Latest K2 versions and IE8 support

For customers using K2 smatforms it is not a revelation that IE8 is not something fully supported. In fact IE8 support has been imited to end-user runtime execution only – K2 smartforms runtime, K2 workspace (Home Page, Reports Runtime, Worklist and Single Sign-On) and K2 web parts since K2 smartforms 1.0. And IE8 support was dropped entirely starting from K2 smartforms 4.6.9. It seems to be that it was high time to do so as investments in maintaining compatibility with a piece of software originally released back in March 2009 does not seem to be justified.

IE8 About

Those shops where for one or another reason IE8 is still being used would be interested in freshly published K2 KB entitled “Known issues when running Forms or the Forms Viewer web part in Internet Explorer 8 or IE8 Compatibility mode” which gives detailed overview of issues you may encounter when using latest versions of K2 smartforms (4.6.9, 4.6.10) and IE8.

K2 4.6.10 released

So yesterday (24/06/2015) K2 4.6.10 release was revealed for general public and it is now available to all K2 clients in K2 blackpearl downloads sections at portal.k2.com. You may familiarize yourself with product release notes (KB001700) which contains consolidated information about all parts of K2 product suite by contrast with former practice of having separate release notes for individual components (blackpearl, smartforms, control pack etc.). K2 blackpearl 4.6 Compatibility Matrix is updated too.

This is a second release which uses unified versioning for all components and I still think that this change has tremendous impact of simplifying life both for clients and for K2 support. Former versioning system was a bit messy and not often less consumer friendly, but also was a source of frequent confusion and cases when incompatible or poorly compatible components were mixed in one environment. Now it’s plain and simple you have to have 4.6.10 version for all of your components. Period. Really like this – nice and simple how it should be. :)

K2 4.6.10 Prerequisites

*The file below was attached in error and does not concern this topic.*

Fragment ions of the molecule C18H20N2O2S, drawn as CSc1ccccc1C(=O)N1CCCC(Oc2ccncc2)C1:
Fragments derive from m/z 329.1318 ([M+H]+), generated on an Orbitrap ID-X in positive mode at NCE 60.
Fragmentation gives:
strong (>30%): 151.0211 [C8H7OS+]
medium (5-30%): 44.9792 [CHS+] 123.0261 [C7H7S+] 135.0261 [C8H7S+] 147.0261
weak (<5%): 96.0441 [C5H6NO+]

Seveneves 05 book spine

Signed first edition of Seveneves

Last friday I received my copy of signed first edition of Neal Stephenson’s latest book Seveneves, delivered from Barns and Noble. I was almost in the middle with my reading of it on Kindle as I obviously get ebook faster (both things were preordered before release). Pleasure was somewhat spoiled by the fact that nice paper book was damaged in transit – looks like package was exposed to water and book I got is not in perfect condition to say the least :(

Package

Some pictures can be found below.

Front cover:

Seveneves 01 Front cover

Neal’s signature:Seveneves 02 Neal's Signature

Picture of Izzy on the back of front cover:
Seveneves 03 Picture behind the front cover

SIDE NOTE/IRRELEVANT DETAILS: By the way once I reached above picture I spend some time pondering what is the word which describes this part of the book, and end up referring to this as “pictures on the back of the book cover”, posting a question on english.stackexchange.com – “Which word can I use to refer to pictures on the backside of the book covers?”  in parallel. Question was answered and it seems that proper word here is “endpaper” :) Though this term doesn’t imply that this part of bock has an illustration on it so it is necessary to use of something like “front endpaper illustration” and “back endpaper illustration”.

Picture of something else on the back of back cover:Seveneves 04 Picture behind the back cover

Book spine:
Seveneves 05 book spine

I will refrain from any comment on the book itself until I done with my reading, but definitely write something afterwards.